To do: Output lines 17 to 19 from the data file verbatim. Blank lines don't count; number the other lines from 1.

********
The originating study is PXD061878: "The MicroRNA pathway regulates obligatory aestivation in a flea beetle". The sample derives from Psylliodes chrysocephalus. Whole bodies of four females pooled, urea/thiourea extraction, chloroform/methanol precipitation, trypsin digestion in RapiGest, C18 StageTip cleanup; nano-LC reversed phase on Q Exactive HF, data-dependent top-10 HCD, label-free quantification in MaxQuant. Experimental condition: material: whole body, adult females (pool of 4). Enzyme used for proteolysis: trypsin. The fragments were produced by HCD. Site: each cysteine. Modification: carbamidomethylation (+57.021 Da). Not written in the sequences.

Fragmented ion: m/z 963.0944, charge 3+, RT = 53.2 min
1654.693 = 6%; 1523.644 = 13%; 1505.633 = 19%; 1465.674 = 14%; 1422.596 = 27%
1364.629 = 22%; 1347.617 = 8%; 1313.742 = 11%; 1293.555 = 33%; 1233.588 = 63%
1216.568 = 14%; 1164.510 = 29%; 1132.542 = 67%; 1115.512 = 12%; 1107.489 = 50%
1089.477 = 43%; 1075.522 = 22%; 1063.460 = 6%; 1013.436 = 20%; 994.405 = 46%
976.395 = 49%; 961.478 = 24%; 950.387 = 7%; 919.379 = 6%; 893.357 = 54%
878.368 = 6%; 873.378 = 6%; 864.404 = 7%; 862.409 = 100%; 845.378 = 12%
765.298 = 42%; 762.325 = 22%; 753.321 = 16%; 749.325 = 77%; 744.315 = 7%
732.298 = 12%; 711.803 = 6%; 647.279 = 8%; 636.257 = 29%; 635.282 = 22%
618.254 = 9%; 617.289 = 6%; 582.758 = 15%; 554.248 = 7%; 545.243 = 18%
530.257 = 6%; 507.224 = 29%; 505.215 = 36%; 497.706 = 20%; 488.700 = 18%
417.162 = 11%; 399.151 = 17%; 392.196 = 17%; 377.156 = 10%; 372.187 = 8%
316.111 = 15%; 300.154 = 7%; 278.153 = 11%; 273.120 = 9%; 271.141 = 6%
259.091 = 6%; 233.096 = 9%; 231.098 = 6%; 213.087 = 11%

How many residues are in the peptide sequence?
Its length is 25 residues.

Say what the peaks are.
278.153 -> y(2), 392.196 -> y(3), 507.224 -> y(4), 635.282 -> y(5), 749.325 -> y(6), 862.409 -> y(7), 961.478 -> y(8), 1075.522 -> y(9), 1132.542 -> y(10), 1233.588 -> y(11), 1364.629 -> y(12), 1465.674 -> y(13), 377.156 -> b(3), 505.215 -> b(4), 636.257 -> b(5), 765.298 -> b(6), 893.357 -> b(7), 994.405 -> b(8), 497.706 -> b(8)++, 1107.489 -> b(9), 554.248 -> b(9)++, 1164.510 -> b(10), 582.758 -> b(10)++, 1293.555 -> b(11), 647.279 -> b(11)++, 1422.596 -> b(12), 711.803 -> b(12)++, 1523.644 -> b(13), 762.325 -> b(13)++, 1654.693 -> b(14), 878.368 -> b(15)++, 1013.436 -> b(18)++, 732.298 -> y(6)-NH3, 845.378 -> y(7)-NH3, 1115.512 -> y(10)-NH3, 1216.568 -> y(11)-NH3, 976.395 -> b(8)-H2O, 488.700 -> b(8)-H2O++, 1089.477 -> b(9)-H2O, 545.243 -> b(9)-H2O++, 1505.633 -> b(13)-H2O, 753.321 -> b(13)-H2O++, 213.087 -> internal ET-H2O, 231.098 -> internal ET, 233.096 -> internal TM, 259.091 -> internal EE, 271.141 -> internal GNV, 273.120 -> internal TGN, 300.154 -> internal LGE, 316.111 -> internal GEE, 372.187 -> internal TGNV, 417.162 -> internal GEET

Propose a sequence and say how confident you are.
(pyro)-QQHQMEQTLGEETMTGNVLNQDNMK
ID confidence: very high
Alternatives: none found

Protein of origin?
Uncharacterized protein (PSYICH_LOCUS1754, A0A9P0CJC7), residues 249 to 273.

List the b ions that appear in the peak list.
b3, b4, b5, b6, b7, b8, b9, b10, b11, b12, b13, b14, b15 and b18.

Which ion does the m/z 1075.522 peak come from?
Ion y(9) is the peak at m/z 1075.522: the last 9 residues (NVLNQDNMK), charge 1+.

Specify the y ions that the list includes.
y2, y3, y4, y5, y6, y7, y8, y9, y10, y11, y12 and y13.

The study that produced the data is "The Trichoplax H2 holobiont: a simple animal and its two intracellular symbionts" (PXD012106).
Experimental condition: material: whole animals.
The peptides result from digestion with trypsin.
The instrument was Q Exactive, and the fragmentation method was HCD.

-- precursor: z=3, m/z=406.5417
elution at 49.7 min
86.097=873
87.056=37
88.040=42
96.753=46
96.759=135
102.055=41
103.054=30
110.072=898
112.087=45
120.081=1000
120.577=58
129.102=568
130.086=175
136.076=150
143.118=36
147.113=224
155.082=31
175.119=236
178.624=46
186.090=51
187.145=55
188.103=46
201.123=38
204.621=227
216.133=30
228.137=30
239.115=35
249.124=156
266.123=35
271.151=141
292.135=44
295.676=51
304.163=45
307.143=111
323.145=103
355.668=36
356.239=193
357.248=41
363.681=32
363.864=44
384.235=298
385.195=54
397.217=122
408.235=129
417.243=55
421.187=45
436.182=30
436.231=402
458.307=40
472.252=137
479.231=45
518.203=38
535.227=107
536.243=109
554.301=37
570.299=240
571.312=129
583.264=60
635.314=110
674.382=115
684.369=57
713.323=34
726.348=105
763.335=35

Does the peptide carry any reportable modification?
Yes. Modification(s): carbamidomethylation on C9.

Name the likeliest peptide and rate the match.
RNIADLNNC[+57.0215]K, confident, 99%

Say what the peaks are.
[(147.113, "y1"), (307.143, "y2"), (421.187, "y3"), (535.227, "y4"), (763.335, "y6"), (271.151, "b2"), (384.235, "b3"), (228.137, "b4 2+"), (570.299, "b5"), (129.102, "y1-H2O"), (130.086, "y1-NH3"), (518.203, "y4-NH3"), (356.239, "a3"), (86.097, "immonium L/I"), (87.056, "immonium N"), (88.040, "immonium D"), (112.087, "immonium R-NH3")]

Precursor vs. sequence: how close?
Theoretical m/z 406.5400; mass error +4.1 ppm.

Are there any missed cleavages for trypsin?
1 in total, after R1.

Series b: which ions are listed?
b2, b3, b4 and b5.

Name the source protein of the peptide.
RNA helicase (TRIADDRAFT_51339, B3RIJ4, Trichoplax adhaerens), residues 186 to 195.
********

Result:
Its length is 25 residues.

Say what the peaks are.
278.153 -> y(2), 392.196 -> y(3), 507.224 -> y(4), 635.282 -> y(5), 749.325 -> y(6), 862.409 -> y(7), 961.478 -> y(8), 1075.522 -> y(9), 1132.542 -> y(10), 1233.588 -> y(11), 1364.629 -> y(12), 1465.674 -> y(13), 377.156 -> b(3), 505.215 -> b(4), 636.257 -> b(5), 765.298 -> b(6), 893.357 -> b(7), 994.405 -> b(8), 497.706 -> b(8)++, 1107.489 -> b(9), 554.248 -> b(9)++, 1164.510 -> b(10), 582.758 -> b(10)++, 1293.555 -> b(11), 647.279 -> b(11)++, 1422.596 -> b(12), 711.803 -> b(12)++, 1523.644 -> b(13), 762.325 -> b(13)++, 1654.693 -> b(14), 878.368 -> b(15)++, 1013.436 -> b(18)++, 732.298 -> y(6)-NH3, 845.378 -> y(7)-NH3, 1115.512 -> y(10)-NH3, 1216.568 -> y(11)-NH3, 976.395 -> b(8)-H2O, 488.700 -> b(8)-H2O++, 1089.477 -> b(9)-H2O, 545.243 -> b(9)-H2O++, 1505.633 -> b(13)-H2O, 753.321 -> b(13)-H2O++, 213.087 -> internal ET-H2O, 231.098 -> internal ET, 233.096 -> internal TM, 259.091 -> internal EE, 271.141 -> internal GNV, 273.120 -> internal TGN, 300.154 -> internal LGE, 316.111 -> internal GEE, 372.187 -> internal TGNV, 417.162 -> internal GEET